We want our military to be warriers - so that when the right reasons for military action arise - we'll have them to protect us and others.  

    Leaving them in country now only puts us at risk (because we'll lose the good warriers who could protect us in the future) and puts them at risk.  In addition, it does nothing to change the chaos on the ground that we have unleashed.

    Out.  Now.  Please.

    Now the hard work begins!

    by klnb1019 on Wed Dec 06, 2006 at 02:49:37 PM PST

  •  Sick day (0+ / 0-)

    The entire U.S. military forces had to take a day off while everyone recovered from a concussion after loudly proclaiming "Duh!!!!!" and smacking their forehead.

    You many now return to your regularly scheduled chaos.
    http://godsdead.blogspot.com

    by becca00 on Wed Dec 06, 2006 at 03:15:09 PM PST

  •  They still haven't damned using JEEPs for combat. (0+ / 0-)

    The humvee-jeeps are a bribe-bastard wet dream.

    5900-pounds plus the bullet-proof glass.

    Useless against land mines.

    Triumph of $$$$ over patriotism. $$$$$ over sympathy for our troops. $$$$$ over winning the war.

    If the bastards had taken away full-track armor in WW II, Korea, or Vietnam then the troops would have been able to stop it. Instantly.

    These bastards had kids making "hillbilly armor." and still riding in the damned jeeps.

    While 4,500 30,000-pound M113A3 armored personnel carriers sit unused, outside the combat zones. Assigned to non-combat units.

    These bastards are more corrupt than Frist, Foley, DeLay, and Hastert combined.

    Jeffersonian Democracy and the Dixie Chicks are America's best answers to fascism.

    by vets74 on Wed Dec 06, 2006 at 04:53:40 PM PST

  •  Bush's Mental Health (1+ / 0-)
    Recommended by:
    Eyes Wide Open

    This is the deal, family should have had an intervention when he was drinking taking drugs and he should have gone to rehab. He's a very sick man mentally and spiritually. I'm an addiction counselor.

    Family probably didn't intervene because of their own agenda. Choose to be in denial as well, maybe  fear of their rep. And politics "Uber Alles" for this family.  Addiction runs in the family, one or both of the twins are suspect of a drinking problem as well.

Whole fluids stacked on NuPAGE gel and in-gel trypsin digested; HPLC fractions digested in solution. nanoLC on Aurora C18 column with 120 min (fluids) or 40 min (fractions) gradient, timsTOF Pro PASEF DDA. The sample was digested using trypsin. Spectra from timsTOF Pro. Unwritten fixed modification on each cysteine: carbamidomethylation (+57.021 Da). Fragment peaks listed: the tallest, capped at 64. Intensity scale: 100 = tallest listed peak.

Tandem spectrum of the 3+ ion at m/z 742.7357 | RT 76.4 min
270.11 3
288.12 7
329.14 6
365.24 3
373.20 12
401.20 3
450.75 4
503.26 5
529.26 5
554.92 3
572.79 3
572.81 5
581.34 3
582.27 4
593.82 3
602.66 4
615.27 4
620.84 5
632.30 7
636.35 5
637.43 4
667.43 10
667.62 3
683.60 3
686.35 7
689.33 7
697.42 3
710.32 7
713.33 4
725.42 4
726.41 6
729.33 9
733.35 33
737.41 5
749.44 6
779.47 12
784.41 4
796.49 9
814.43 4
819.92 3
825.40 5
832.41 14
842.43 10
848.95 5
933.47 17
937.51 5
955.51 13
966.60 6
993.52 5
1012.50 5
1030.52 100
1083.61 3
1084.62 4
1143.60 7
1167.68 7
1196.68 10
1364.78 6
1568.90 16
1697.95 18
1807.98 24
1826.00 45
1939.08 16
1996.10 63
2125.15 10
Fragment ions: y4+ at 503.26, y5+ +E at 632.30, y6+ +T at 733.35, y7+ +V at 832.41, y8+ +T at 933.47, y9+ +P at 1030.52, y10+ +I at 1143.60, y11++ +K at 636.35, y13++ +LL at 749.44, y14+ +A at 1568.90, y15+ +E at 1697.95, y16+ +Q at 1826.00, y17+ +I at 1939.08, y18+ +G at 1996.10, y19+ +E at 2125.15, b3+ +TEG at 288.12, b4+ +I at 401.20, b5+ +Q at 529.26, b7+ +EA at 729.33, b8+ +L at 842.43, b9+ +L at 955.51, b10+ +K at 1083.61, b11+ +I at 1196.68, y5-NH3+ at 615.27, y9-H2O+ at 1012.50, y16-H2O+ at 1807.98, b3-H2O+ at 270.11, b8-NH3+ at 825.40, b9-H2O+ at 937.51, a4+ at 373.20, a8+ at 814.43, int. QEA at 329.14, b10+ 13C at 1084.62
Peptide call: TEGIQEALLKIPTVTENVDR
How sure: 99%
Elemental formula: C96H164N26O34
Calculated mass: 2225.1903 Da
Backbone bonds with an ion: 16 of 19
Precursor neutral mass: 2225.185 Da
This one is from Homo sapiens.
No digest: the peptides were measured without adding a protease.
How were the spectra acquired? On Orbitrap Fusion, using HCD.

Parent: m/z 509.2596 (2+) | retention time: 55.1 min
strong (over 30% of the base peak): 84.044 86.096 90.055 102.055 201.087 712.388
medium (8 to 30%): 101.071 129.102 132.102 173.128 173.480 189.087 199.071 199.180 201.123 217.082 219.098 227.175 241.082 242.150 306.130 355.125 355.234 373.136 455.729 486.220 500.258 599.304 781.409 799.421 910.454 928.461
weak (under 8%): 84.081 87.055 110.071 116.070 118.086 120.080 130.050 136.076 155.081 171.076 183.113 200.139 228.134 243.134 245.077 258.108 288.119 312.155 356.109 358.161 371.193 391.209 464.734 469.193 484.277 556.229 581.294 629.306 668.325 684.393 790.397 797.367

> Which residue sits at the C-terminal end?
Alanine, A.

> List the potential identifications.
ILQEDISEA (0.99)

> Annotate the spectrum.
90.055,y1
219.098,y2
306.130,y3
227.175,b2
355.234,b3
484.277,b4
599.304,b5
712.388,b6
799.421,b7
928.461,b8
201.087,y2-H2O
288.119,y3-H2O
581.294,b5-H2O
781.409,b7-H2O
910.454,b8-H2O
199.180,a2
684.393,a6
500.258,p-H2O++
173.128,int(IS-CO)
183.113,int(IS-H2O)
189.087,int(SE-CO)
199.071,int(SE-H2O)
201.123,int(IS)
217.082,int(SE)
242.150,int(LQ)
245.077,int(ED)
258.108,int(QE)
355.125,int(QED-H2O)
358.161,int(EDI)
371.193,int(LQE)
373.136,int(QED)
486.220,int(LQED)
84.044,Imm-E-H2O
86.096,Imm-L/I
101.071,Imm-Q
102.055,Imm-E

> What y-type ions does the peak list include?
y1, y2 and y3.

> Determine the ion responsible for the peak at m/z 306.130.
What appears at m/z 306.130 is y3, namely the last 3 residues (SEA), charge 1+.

Bush Sr. in tears yesterday said something revealing, "Barb will probably scold me for breaking down", hmmmmmmmm. Personally I think , she's the Mom from the Manchurian Candidate, gave her son up to the shadow govt.

    Dad weeping, for what? The end of the Bushes in politics, too bad. He should be weeping for his sacrificed sick Capt Quegg son who needs help badly.

    lori

  •  Bush isn't fit to serve with those men (0+ / 0-)

    let alone be their Command in Chief

    "They that can give up essential liberty to obtain a little temporary safety deserve neither liberty nor safety." ~ Benjamin Franklin

    by Grant Caesar Peters on Wed Dec 06, 2006 at 07:20:17 PM PST

  •  Bush-Baker Iraq conflict of interest or more? (0+ / 0-)

    James Baker watched the 9/11 attacks at the Ritz-Carlton w/ the
    Bin Ladens defends the Saudi's against the 9/11 victim’s lawsuit. He's the Senior Counsel w/ The Carlyle Group, the nation's 10th largest defense contractor, w/ ties to the Bin Ladens.

    After the 2000 election, Bush ordered U.S. intelligence agencies to back off investigating the bin Ladens?

    President Bush: "I truly am not that concerned about him," & Chief Myers: "the goal has never been to get bin Laden."

    Why did Bush pay the Taliban $43M on 5/01, who’ve sheltered bin Laden, allegedly for eliminating opium?-the next year & after bumper crops were reaped? In 5/01, the Bush government issued Visa Express allowing any Saudi a passport w/out appearing in person at the consulate? Both the Bush $43M given to the Taliban & the visas were issued in 5/01, 4 months before 9/11.

    The 9/13/01 private flight from the U.S. by the bin Ladens Bush authorized before other private flights?

    "...many of the bin Laden family are big-time businessmen in the U.S, w/ ties to top-level U.S. politicians. ...the bin Laden family runs the largest Middle East construction co the U.S. uses to construct all its bases & rebuild the ones Osama blows up.

    http://911review.org/...
    http://www.wanttoknow.info/...
    http://www.geocities.com/...
    http://www.hereinreality.com/...